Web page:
In vitro research into each of the three mechanisms of HGT was initially carried out in liquid phase culture with subsequent identification of recombinant cells on selective media. 

Transformation in bacteria depends upon the recipient cells being in a state termed competence.  Cells in this state are capable of taking up extracellular DNA with the eventual incorporation of a portion of this DNA into the host genome by genetic recombination.  In many of the most common systems in which transformation has been studied it has been shown that competence is under the control of a process called Quorum Sensing (QS).   QS is a phenomenon in which bacteria can chemically sense the presence of other bacteria and when bacterial populations become high enough, new suites of genes may be expressed.   Small molecules produced by these bacteria are released into the surrounding environment and when the concentration of these compounds reaches a critical threshold they bind to RNA polymerase enzymes and initiate the transcription of genes formerly inactive. In a flowing environment, it seems likely that these small molecules would be washed away, in a biofilm, however, one might expect these small molecular weight compounds to accumulate resulting in DNA transcription.  In Bacillus subtilus, Streptococcus mutans, S. gordonii and S. pneumonia QS is known to be involved in the induction of competence. It is also known that these organisms all participate in  biofilm formation.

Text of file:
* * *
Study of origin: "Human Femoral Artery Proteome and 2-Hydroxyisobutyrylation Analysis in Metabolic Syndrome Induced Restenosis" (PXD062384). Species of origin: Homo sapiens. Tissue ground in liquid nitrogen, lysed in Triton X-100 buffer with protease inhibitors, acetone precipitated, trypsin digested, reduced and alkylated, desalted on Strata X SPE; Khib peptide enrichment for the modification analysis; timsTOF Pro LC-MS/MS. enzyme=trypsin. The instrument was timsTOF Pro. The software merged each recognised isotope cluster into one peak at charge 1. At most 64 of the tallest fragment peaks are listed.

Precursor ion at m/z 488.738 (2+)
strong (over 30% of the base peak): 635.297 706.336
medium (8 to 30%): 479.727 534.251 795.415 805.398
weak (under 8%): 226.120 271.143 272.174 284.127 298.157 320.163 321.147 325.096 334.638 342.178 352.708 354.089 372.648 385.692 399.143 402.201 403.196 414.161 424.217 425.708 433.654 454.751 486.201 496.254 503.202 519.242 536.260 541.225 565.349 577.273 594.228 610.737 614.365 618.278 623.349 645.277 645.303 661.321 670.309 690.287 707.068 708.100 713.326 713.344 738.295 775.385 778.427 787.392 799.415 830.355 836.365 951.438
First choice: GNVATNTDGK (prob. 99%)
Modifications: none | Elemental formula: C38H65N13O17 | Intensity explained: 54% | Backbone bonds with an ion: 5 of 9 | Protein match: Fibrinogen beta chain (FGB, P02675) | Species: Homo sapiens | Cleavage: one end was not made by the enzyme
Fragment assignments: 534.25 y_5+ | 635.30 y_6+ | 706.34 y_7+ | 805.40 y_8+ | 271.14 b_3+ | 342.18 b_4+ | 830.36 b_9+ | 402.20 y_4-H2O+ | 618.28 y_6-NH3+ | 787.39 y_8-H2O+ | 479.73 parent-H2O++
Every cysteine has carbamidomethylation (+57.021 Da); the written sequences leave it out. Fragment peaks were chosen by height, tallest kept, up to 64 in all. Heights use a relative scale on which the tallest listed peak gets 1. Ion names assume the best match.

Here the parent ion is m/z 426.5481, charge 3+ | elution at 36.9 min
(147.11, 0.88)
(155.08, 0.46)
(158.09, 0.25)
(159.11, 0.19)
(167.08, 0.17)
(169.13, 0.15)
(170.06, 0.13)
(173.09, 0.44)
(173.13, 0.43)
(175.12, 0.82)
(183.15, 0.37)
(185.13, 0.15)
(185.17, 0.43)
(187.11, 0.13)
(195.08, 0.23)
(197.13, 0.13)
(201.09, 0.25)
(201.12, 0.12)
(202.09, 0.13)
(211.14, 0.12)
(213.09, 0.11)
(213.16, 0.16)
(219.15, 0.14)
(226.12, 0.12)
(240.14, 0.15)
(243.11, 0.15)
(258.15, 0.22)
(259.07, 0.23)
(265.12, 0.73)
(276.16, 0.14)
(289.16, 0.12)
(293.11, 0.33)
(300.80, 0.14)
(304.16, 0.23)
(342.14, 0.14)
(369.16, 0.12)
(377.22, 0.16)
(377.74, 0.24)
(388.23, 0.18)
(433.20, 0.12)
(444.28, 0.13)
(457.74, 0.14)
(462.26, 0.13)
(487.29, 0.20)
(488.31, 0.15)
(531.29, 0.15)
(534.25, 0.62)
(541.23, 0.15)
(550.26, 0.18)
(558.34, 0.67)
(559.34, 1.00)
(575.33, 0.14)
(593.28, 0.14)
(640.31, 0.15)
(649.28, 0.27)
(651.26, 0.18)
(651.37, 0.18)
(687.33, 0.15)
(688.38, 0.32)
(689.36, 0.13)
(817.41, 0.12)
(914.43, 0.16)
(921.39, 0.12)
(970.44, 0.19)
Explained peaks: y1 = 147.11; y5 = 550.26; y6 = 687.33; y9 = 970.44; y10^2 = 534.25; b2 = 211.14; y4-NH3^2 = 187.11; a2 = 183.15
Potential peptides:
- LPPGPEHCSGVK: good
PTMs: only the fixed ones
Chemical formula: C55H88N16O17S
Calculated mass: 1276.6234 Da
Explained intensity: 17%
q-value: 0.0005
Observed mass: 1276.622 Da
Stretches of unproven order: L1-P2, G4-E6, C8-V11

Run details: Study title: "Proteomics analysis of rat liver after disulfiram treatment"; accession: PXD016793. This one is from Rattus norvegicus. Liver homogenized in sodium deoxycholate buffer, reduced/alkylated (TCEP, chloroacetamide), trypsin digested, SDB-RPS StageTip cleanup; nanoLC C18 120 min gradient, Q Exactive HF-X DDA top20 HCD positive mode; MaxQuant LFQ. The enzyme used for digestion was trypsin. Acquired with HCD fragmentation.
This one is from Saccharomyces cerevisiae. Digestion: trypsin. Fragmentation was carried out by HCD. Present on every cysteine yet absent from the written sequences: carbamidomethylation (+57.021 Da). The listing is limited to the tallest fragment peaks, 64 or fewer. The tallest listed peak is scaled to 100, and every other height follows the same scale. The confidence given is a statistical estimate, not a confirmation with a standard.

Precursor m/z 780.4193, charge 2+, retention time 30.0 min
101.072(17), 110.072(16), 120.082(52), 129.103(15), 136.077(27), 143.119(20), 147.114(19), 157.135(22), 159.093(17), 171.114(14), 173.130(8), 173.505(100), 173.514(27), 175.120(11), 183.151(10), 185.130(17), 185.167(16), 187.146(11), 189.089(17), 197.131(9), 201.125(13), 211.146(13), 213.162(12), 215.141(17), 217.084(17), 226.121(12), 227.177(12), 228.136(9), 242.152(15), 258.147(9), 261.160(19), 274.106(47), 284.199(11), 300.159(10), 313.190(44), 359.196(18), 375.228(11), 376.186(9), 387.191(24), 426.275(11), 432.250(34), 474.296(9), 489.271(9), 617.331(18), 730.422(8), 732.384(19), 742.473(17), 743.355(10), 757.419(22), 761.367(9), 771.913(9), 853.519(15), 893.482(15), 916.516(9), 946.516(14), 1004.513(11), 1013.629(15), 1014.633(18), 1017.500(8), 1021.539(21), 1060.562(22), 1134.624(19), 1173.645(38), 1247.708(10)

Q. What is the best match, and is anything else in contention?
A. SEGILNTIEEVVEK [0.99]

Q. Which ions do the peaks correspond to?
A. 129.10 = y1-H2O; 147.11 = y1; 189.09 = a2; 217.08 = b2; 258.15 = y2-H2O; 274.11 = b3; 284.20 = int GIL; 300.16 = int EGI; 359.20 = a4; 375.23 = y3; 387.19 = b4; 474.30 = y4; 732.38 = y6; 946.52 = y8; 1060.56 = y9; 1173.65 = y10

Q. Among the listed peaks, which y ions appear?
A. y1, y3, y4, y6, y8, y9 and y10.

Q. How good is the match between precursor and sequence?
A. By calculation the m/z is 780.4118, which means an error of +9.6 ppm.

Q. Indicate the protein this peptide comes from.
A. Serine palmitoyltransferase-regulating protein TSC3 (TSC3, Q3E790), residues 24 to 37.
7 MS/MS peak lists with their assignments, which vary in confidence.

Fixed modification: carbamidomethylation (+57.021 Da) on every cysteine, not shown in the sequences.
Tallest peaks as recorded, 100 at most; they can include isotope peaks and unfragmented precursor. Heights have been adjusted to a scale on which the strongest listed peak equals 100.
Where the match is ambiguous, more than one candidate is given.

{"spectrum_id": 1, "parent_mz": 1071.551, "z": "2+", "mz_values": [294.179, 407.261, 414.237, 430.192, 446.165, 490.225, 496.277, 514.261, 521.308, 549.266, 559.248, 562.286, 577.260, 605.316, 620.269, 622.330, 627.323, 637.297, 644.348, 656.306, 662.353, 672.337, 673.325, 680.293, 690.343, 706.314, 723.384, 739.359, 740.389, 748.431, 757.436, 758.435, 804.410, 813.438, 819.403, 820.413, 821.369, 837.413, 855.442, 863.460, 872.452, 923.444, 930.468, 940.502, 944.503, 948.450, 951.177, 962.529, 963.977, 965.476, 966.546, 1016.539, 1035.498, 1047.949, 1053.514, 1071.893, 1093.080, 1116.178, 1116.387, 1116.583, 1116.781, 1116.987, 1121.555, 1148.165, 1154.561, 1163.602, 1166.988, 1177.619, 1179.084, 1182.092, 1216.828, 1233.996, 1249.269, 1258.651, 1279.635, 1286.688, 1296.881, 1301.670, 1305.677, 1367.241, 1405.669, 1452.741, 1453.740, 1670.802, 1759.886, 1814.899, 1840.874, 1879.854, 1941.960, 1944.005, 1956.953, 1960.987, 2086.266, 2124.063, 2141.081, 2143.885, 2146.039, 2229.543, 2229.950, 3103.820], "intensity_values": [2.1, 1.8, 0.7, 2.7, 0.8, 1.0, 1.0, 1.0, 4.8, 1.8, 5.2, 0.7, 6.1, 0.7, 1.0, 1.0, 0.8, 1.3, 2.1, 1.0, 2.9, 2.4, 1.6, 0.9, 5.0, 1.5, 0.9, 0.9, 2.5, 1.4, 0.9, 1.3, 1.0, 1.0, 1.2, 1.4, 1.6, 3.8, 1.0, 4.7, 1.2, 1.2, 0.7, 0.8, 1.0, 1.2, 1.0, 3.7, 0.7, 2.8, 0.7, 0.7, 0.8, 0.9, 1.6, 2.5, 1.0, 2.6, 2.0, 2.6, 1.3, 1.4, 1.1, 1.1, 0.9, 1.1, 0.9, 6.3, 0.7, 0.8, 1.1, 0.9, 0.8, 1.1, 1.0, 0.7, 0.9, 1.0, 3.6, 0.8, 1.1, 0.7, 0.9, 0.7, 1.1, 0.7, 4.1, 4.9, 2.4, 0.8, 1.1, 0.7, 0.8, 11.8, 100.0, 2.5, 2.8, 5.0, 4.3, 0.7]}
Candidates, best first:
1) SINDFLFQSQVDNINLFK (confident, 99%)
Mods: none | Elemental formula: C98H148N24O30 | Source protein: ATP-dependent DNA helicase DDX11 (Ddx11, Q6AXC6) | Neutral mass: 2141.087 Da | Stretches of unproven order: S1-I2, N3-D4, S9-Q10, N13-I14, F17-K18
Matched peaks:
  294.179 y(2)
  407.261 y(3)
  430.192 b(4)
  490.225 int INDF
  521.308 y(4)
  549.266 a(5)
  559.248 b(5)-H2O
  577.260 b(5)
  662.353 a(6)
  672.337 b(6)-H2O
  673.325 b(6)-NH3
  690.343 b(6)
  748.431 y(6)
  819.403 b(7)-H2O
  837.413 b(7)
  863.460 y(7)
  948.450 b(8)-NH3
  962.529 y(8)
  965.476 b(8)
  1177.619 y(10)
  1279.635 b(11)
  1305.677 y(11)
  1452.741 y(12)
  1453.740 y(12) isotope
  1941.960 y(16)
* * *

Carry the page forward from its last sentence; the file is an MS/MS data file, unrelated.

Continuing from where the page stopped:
In one investigation C. Vitkovitch (2004) demonstrated that biofilm grown streptococcus mutans was transformed to erythromycin resistance either by the addition of naked DNA or heat killed donor cells carrying the antibiotic resistance genotype.  The rates of transformation were 10 to 600 times greater than those observed in cells in planktonic culture. Young biofilms, 8 to 16 hours old, exhibited the highest rates of transformation but it was also shown that in biofilms of any age there were always competent cells present.  Aside from demonstrating the capability of biofilms to undergo transformation, this experiment shows that the biofilm matrix is no barrier to DNA penetration.